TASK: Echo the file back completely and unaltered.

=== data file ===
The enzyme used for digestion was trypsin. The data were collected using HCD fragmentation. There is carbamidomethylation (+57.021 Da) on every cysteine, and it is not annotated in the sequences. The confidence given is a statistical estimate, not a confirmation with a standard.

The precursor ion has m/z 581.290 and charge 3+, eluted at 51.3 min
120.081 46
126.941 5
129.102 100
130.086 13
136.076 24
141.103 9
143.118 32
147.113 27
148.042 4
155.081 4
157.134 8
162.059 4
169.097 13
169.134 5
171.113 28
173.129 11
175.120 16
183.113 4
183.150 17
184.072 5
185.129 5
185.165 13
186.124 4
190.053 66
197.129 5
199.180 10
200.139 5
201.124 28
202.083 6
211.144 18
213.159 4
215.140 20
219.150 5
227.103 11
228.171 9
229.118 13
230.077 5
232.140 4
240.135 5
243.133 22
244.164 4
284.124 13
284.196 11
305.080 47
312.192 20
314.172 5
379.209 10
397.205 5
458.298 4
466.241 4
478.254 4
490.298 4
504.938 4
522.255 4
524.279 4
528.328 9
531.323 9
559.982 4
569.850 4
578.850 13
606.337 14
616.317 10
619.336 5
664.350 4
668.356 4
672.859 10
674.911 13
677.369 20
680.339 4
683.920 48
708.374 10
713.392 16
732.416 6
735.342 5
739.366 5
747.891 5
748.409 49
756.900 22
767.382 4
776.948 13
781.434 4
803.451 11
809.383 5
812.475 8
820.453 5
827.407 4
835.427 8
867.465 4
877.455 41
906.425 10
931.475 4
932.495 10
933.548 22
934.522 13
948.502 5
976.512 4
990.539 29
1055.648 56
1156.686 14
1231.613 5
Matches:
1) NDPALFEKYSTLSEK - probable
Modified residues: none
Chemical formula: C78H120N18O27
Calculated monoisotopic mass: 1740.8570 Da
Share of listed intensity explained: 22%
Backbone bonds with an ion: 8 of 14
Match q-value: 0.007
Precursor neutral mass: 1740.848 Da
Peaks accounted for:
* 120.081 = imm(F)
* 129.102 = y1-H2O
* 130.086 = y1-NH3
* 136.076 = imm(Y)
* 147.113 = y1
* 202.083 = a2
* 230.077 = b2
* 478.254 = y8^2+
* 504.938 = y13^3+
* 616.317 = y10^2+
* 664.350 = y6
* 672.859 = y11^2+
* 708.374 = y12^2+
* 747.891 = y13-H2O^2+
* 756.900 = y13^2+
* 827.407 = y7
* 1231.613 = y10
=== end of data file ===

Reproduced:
The enzyme used for digestion was trypsin. The data were collected using HCD fragmentation. There is carbamidomethylation (+57.021 Da) on every cysteine, and it is not annotated in the sequences. The confidence given is a statistical estimate, not a confirmation with a standard.

The precursor ion has m/z 581.290 and charge 3+, eluted at 51.3 min
120.081 46
126.941 5
129.102 100
130.086 13
136.076 24
141.103 9
143.118 32
147.113 27
148.042 4
155.081 4
157.134 8
162.059 4
169.097 13
169.134 5
171.113 28
173.129 11
175.120 16
183.113 4
183.150 17
184.072 5
185.129 5
185.165 13
186.124 4
190.053 66
197.129 5
199.180 10
200.139 5
201.124 28
202.083 6
211.144 18
213.159 4
215.140 20
219.150 5
227.103 11
228.171 9
229.118 13
230.077 5
232.140 4
240.135 5
243.133 22
244.164 4
284.124 13
284.196 11
305.080 47
312.192 20
314.172 5
379.209 10
397.205 5
458.298 4
466.241 4
478.254 4
490.298 4
504.938 4
522.255 4
524.279 4
528.328 9
531.323 9
559.982 4
569.850 4
578.850 13
606.337 14
616.317 10
619.336 5
664.350 4
668.356 4
672.859 10
674.911 13
677.369 20
680.339 4
683.920 48
708.374 10
713.392 16
732.416 6
735.342 5
739.366 5
747.891 5
748.409 49
756.900 22
767.382 4
776.948 13
781.434 4
803.451 11
809.383 5
812.475 8
820.453 5
827.407 4
835.427 8
867.465 4
877.455 41
906.425 10
931.475 4
932.495 10
933.548 22
934.522 13
948.502 5
976.512 4
990.539 29
1055.648 56
1156.686 14
1231.613 5
Matches:
1) NDPALFEKYSTLSEK - probable
Modified residues: none
Chemical formula: C78H120N18O27
Calculated monoisotopic mass: 1740.8570 Da
Share of listed intensity explained: 22%
Backbone bonds with an ion: 8 of 14
Match q-value: 0.007
Precursor neutral mass: 1740.848 Da
Peaks accounted for:
* 120.081 = imm(F)
* 129.102 = y1-H2O
* 130.086 = y1-NH3
* 136.076 = imm(Y)
* 147.113 = y1
* 202.083 = a2
* 230.077 = b2
* 478.254 = y8^2+
* 504.938 = y13^3+
* 616.317 = y10^2+
* 664.350 = y6
* 672.859 = y11^2+
* 708.374 = y12^2+
* 747.891 = y13-H2O^2+
* 756.900 = y13^2+
* 827.407 = y7
* 1231.613 = y10